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Monday, 20 August 2012
Page: 9123


Mr CHESTER (Gippsland) (15:41): I appreciate the opportunity to speak again in relation to the Illegal Logging Prohibition Bill 2011 and the amendment put forward by the coalition. This bill prohibits the importation and sale of all timber products containing illegally logged timber; prohibits the processing of illegally harvested domestically grown raw logs; requires importers of regulated timber products and processors of raw logs to comply with due diligence requirements; requires the accurate description of legally logged timber products for sale in Australia; establishes enforcement powers and offences; and, imposes penalties and provides for a review of the first five years of the operation of the act. Despite the protestations of those opposite, I believe the coalition has acted in good faith in relation to this legislation and has sought to raise some very legitimate concerns—

Mr Bruce Scott: Order! The member for Gippsland should be speaking to the amendment, not to the bill.

Mr CHESTER: In raising the amendment to the bill, I believe the coalition have acted in good faith. We have sought to give the government the opportunity to get this right. That has been our concerned from the outset in the debate as it has occurred in this place. The Leader of the Opposition wrote to the Prime Minister earlier this year suggesting conditions under which the coalition could support the bill and that is the nature of the amendment before the House—we propose a better way forward to accommodate satisfactory consultation. We have been concerned about the sensitivities at the international level, which the member for Wannon quite rightly reflected on in his contribution.

There are also concerns expressed by the domestic industry in terms of the consultation period and the need for extra time to get this right. That goes to the very heart of the amendment put forward by the coalition. We are seeking more time and more detail from this government in relation to the regulations. I believe the amendment is a sensible approach to delay the onset of the legislation and for the regulations to be made available by a settled future date. That would give us the opportunity to consult with the industry and with our international trading partners to ensure that we continue to support a viable timber industry in this country.

The position taken by the coalition is consistent with our approach to the last election where we supported prevention of illegal logging and we continue to work with the government in good faith in that regard. The coalition went into the last election period with an undertaking to legislate to make it an offence to import any timber product which has not been verified as being legally harvested. The member for Braddon and the parliamentary secretary took the opportunity to come to my electorate to meet with Australian Sustainable Timbers quite recently. I enjoyed that experience and I think the member for Braddon and the parliamentary secretary appreciated the opportunity to talk with the industry directly on this issue.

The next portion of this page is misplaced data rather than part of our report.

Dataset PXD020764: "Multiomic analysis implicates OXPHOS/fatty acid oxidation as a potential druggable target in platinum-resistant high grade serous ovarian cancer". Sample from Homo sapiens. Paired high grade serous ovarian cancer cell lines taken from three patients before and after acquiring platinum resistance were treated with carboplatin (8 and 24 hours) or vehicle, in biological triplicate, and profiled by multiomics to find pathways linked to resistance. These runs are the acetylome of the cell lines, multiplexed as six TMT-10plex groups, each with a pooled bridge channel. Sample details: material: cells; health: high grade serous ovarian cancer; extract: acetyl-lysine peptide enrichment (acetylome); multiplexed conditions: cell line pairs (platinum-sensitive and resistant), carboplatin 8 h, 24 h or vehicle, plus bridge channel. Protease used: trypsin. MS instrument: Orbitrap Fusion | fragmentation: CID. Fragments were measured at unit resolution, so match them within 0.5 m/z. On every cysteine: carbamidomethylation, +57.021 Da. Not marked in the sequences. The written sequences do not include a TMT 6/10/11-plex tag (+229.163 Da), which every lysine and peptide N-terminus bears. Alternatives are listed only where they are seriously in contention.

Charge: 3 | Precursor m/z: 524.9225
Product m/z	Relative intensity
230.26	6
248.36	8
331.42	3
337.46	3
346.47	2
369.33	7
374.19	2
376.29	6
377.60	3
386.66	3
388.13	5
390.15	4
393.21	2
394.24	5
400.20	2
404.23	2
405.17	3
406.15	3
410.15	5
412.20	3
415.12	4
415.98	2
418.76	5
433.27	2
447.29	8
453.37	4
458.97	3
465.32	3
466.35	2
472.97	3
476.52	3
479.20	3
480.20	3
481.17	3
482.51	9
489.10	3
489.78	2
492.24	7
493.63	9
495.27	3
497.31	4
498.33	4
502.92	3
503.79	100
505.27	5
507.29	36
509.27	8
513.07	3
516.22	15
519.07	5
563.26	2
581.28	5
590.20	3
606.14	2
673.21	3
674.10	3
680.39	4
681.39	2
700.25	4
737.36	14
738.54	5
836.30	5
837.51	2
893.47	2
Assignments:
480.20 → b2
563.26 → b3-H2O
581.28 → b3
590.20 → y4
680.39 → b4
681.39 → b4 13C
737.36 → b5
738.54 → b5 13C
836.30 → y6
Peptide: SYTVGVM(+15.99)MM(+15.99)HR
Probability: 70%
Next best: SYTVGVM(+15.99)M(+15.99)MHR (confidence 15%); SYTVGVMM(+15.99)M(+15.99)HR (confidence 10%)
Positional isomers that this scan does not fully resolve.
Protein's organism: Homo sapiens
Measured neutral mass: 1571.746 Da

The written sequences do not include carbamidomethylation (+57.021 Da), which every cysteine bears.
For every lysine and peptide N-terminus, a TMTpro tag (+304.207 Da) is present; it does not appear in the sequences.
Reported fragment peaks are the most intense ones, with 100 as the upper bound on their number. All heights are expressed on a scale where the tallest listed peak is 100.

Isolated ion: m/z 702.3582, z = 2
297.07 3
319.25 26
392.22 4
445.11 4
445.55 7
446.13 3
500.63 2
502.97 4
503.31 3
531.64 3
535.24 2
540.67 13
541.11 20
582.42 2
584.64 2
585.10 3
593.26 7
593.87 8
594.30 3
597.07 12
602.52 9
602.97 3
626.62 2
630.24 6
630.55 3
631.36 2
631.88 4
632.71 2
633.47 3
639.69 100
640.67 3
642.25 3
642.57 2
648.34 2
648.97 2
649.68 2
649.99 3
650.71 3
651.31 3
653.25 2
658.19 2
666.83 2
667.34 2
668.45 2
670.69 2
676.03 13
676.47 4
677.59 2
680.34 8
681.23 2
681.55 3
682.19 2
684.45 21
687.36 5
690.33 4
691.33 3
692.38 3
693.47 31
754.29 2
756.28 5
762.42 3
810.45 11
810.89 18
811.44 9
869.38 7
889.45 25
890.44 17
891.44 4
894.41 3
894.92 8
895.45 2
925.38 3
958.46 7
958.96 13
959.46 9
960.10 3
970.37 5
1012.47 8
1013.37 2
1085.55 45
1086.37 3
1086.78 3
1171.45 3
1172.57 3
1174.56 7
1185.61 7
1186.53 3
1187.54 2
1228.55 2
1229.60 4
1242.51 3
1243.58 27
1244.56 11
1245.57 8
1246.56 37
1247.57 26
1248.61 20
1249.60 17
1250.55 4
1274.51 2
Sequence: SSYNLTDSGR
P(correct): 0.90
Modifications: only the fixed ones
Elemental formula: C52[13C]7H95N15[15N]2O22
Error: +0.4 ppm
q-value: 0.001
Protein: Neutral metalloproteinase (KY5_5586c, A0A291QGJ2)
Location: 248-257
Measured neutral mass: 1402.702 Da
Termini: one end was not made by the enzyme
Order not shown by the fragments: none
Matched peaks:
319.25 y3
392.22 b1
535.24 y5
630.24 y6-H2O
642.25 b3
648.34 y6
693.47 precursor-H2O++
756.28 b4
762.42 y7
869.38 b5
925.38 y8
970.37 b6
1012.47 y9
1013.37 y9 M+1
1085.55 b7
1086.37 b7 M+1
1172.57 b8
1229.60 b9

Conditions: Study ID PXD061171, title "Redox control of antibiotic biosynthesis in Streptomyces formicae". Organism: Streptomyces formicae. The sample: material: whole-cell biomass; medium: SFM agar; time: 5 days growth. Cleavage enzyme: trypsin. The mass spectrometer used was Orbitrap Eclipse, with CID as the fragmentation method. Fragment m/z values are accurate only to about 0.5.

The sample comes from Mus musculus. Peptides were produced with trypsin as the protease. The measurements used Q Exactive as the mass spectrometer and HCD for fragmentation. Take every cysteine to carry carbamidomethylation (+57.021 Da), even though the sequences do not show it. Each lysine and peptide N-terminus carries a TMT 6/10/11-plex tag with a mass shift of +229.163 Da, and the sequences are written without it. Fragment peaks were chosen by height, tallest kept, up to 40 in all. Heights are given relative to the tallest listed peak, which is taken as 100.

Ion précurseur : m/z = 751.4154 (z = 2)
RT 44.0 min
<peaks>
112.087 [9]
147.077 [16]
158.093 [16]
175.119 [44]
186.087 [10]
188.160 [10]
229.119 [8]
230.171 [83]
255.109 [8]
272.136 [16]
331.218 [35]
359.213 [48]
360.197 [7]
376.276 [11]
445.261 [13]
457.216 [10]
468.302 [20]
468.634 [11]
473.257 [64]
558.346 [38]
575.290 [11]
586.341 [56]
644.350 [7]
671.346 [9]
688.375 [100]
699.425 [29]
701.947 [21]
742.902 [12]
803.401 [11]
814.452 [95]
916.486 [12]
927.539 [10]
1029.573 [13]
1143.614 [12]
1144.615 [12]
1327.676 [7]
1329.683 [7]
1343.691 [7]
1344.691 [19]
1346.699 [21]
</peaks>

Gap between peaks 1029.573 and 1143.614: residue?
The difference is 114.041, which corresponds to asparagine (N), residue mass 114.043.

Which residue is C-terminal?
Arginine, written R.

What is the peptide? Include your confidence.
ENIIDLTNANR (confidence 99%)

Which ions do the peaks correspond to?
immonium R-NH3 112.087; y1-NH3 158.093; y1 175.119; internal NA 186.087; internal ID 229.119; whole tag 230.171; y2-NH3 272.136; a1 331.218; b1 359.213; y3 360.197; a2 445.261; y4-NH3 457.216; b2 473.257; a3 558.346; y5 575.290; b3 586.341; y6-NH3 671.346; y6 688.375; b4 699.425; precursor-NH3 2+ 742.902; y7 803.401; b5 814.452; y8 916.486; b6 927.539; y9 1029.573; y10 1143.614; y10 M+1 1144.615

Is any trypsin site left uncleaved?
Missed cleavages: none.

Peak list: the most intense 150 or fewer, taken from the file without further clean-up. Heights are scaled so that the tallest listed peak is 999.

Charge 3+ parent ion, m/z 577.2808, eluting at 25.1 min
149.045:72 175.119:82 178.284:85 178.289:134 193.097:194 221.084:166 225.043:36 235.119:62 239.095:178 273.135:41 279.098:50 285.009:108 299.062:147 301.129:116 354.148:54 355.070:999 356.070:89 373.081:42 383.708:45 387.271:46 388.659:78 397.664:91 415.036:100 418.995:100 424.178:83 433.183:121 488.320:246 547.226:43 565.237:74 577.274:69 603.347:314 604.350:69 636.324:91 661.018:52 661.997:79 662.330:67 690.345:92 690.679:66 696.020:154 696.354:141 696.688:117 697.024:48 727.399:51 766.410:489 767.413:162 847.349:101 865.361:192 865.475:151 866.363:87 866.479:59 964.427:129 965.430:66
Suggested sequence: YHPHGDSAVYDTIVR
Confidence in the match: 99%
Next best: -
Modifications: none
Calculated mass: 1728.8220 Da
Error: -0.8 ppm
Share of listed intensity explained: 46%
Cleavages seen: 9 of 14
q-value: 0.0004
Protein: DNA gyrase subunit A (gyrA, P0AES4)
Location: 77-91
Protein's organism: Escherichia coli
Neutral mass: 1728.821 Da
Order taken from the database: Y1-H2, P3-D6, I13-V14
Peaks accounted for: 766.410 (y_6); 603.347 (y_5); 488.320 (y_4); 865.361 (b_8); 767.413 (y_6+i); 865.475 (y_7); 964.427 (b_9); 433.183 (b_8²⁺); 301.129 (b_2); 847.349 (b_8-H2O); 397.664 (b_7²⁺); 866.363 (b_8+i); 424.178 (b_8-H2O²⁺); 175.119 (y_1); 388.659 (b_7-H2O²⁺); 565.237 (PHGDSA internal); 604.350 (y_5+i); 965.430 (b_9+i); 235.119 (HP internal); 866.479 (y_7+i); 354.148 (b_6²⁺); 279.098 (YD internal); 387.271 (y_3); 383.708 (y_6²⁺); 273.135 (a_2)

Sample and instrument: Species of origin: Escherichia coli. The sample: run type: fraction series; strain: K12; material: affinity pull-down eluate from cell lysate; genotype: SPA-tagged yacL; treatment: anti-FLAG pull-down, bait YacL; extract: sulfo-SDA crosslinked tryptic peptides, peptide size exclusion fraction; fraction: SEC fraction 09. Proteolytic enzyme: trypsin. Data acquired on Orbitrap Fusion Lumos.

It must be said that in discussions with Australian Sustainable Hardwoods they indicated that the Victorian Association of Forest Industries supports in principle the approach being taken by the government in relation to illegal logging, but have reservations about the regulations. That is to the heart of the amendment put forward by the coalition. We want to see the details. We want the industry to have the opportunity to be fully consulted in relation to the details of this legislation and we are particularly keen to ensure that the sensitivities at an international level are taken into account.

I do appreciate the member for Braddon taking the time to consult with the mill owners at Heyfield. He had a great appreciation for the work they are doing at the Heyfield mill to certify their operations and have them fully audited. It was a very useful visit from many perspectives. The industry did appreciate his willingness to discuss in a very full and frank manner what the future challenges will be for the industry. But I cannot support the bill without the amendment being passed, because I believe a common-sense approach is being taken by the coalition, and in good faith, with the domestic timber industry and also in relation to our international trading partners.

I thank the member for Wannon for his contribution. I think he raised some legitimate concerns regarding the sensitivities that exist when you are talking about putting requirements in place for foreign nations in relation to trade. I think it would be wrong of those opposite to simply dismiss the coalition's concerns as being political in nature, because they are not. They are being raised on behalf of industry and on behalf of our spokespeople, who are concerned about the international trading relationships that Australia has enjoyed in the past and will seek to enjoy in the future.

I appreciate the opportunity to discuss this complex area of legislation. I will be supporting the coalition's amendment and I urge those opposite to support the coalition in its efforts to ensure there is full consultation and detailed regulations— (Time expired)